After a miserable couple of months in Australia for England’s Test team, Eoin Morgan’s white-ball renegades helped to lift the gloom with a record run chase in the first ODI at the MCG.
Jason Roy’s freewheeling 151-ball 180, a new record for an England batsman in an ODI, typified the approach of a team that has won seven of its last eight series in the 50-over format – a far cry from the embattled group of players who exited the 2015 World Cup at the earliest opportunity on their last visit to Australia.
In the latest issue of Wisden Cricket Monthly, out on January 19, Morgan talks about the pain of last summer’s Champions Trophy semi-final defeat to Pakistan, how his team can lift the World Cup in 2019 and the mystery of his own form.
“The semi-final was obviously a very difficult game for us against a strong team,” says England’s white-ball skipper, “and immediately after it had finished there was a huge amount of disappointment in the changing room, trying to figure out what had happened. Having looked back on it, and the performance Pakistan produced in the final, they were comfortably the best team in the tournament. Yes, we played some of our best cricket but we’re still nowhere near the best side in the world and you need to be able to put on performances like that at crucial periods.
“Form doesn’t guarantee how well you’re going to do [in a World Cup] but in theory we need to be ranked somewhere in the top three in the world and that will show over a period of time that we have sustained credibility and can go into games with a lot of confidence, thinking ‘On any day we can score 400 or chase down 350’. That’s a huge strong point for us, because we rely a lot on our batting.”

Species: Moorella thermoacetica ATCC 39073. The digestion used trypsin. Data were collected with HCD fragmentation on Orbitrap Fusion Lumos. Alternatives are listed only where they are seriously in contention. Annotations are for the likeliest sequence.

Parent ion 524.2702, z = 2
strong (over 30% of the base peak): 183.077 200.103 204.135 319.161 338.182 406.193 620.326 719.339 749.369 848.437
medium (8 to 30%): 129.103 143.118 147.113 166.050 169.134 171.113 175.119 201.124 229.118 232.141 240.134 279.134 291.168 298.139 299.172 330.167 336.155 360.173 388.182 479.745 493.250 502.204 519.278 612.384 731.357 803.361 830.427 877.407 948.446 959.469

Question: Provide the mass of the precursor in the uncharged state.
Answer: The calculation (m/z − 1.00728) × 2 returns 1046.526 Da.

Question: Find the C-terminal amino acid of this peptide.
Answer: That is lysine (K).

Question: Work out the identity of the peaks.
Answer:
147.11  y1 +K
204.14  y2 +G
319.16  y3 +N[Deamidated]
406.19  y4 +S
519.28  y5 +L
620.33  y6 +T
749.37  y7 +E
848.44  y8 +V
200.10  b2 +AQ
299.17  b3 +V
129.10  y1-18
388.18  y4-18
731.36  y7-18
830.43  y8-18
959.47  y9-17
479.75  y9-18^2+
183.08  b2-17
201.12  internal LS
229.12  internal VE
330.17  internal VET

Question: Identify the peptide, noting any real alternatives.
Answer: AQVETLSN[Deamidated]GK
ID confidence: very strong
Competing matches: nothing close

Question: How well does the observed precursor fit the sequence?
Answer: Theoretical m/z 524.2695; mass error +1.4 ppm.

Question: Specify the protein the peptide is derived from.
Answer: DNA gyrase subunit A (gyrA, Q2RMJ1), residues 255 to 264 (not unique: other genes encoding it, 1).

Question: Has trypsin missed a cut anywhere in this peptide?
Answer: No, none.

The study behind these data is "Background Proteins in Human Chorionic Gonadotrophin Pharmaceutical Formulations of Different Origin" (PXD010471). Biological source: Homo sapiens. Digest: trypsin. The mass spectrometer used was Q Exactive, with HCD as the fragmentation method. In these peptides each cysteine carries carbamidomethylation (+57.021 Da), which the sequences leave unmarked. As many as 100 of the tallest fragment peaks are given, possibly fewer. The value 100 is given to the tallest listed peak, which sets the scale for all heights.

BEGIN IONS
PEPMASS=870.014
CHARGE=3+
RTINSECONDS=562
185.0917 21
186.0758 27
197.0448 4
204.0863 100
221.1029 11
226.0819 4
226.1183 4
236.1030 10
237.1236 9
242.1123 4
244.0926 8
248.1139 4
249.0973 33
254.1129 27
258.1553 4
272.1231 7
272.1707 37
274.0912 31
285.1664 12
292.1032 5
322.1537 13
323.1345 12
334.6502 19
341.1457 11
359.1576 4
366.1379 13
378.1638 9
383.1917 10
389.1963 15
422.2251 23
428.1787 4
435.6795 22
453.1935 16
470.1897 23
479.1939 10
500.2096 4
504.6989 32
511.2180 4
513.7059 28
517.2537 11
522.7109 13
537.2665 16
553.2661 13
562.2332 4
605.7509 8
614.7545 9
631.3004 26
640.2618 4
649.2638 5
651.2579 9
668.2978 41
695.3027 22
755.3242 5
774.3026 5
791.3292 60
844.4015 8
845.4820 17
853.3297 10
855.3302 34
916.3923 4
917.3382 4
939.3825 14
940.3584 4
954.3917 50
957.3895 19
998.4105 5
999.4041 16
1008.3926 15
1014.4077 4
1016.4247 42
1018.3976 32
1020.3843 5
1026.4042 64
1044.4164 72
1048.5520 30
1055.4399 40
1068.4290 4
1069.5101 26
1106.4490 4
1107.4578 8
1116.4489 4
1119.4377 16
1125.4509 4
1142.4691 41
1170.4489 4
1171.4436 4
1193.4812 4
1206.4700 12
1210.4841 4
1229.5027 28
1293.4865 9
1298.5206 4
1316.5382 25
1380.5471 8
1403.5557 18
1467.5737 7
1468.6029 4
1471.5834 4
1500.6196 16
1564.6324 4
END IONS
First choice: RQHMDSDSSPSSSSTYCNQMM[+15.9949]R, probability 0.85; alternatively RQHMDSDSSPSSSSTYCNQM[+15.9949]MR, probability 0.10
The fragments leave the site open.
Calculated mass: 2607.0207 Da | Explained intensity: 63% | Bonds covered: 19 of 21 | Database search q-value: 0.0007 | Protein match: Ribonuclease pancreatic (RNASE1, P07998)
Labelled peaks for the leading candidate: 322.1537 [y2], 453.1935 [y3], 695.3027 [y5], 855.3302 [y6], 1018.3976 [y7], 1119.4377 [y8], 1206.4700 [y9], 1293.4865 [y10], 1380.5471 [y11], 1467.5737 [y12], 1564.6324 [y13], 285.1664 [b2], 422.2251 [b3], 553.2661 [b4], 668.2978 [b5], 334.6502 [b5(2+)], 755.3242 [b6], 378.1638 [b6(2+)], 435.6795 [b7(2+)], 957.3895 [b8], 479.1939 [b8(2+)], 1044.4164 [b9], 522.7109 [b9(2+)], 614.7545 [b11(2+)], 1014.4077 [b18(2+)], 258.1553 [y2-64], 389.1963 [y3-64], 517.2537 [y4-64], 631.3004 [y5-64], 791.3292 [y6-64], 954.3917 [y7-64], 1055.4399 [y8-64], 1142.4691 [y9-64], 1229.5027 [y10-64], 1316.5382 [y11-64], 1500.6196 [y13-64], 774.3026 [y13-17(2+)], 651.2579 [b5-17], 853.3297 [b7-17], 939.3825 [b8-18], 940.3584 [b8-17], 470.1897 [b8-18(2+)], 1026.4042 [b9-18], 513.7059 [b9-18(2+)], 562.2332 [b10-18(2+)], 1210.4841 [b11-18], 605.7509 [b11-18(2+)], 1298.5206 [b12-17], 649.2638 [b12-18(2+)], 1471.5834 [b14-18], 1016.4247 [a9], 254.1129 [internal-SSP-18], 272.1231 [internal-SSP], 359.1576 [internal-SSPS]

From a personal perspective, Morgan will be looking to rediscover the form which saw him hit three centuries in the space of eight innings in 2017, as well as scoring crucial half-centuries against Bangladesh and Australia in the Champions Trophy. By contrast, his last four ODI knocks have yielded only 30 runs.
“It’s so strange,” says England’s white-ball skipper as he considers his boom-or-bust record with the bat. “Yes, I drop in and out of form. I do well when I’m in form and I struggle horrifically when I’m out form.
“I’ve been trying to make those periods of bad form shorter. I haven’t put my finger on why, but the more games you play the more comfortable you become about not being in form. It’s a strange mentality to have but certainly when I was out of form in the first few years that I played international cricket I didn’t really want to bat – I knew I wasn’t going to get any runs.
“Compare that to now, and all I want to do is bat, because it’s the only way I’m going to turn things around. To change that mentality has taken a lot of time but it’s something I feel a lot more comfortable talking to other people about now, and I think that just comes with experience.”
To read the Eoin Morgan article in full, as well as an exclusive interview with AB de Villiers, you can buy your copy of Wisden Cricket Monthly here